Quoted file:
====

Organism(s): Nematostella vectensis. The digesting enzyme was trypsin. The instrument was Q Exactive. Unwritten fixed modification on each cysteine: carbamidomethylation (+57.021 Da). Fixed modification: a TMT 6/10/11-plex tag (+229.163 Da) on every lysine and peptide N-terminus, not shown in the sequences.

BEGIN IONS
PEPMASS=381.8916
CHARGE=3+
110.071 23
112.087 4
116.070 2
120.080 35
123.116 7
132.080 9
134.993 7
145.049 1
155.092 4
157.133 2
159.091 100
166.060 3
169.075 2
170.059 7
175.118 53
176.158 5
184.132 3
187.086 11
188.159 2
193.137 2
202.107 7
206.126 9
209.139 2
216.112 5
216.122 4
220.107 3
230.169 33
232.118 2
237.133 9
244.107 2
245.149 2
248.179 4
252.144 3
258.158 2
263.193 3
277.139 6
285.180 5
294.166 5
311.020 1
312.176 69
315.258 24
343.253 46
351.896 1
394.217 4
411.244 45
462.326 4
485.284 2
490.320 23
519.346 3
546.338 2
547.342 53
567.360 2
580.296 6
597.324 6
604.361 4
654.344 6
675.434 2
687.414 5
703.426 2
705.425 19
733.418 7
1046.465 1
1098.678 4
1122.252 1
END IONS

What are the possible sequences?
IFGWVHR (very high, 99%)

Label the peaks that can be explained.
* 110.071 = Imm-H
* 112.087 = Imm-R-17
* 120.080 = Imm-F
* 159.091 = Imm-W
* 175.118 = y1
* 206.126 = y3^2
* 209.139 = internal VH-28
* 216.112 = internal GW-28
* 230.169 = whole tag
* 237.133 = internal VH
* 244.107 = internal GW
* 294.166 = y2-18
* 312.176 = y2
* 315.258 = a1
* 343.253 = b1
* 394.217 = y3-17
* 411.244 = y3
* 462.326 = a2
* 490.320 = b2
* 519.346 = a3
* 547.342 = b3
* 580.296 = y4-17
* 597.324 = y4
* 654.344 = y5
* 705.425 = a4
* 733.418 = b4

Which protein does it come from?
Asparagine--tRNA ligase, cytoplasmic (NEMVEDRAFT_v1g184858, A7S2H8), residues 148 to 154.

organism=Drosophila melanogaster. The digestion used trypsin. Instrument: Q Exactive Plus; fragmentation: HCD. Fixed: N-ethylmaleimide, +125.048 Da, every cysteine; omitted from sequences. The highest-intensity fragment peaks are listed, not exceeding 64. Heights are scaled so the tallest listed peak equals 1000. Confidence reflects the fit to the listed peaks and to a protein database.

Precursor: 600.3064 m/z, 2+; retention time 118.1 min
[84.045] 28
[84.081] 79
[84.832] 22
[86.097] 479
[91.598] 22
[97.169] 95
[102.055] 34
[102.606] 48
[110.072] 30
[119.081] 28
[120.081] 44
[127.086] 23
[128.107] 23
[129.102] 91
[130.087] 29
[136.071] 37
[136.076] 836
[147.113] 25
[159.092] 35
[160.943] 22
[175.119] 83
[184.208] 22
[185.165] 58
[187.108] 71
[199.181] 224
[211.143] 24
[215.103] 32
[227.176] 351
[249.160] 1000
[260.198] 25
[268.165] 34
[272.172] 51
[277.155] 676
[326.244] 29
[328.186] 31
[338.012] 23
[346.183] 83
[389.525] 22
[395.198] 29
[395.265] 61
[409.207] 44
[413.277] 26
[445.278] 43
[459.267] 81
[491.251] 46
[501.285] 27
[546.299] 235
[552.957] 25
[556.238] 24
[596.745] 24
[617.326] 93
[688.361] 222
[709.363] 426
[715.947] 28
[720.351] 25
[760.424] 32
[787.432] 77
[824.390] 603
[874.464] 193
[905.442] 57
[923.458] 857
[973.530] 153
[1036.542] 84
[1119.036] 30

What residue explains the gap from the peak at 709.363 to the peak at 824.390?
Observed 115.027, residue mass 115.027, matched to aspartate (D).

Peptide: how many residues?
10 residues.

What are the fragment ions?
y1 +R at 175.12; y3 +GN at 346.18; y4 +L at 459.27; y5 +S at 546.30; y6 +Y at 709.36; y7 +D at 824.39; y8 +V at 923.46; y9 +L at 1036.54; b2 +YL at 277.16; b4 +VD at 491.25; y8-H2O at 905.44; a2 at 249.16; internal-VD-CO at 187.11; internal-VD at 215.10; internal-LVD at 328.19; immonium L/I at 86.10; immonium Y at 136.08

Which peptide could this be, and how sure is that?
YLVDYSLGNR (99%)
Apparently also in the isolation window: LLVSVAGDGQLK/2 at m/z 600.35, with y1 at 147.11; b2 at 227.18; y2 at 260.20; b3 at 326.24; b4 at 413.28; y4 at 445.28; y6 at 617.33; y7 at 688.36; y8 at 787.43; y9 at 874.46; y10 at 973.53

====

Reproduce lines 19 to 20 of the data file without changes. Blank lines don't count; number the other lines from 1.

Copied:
175.118 53
176.158 5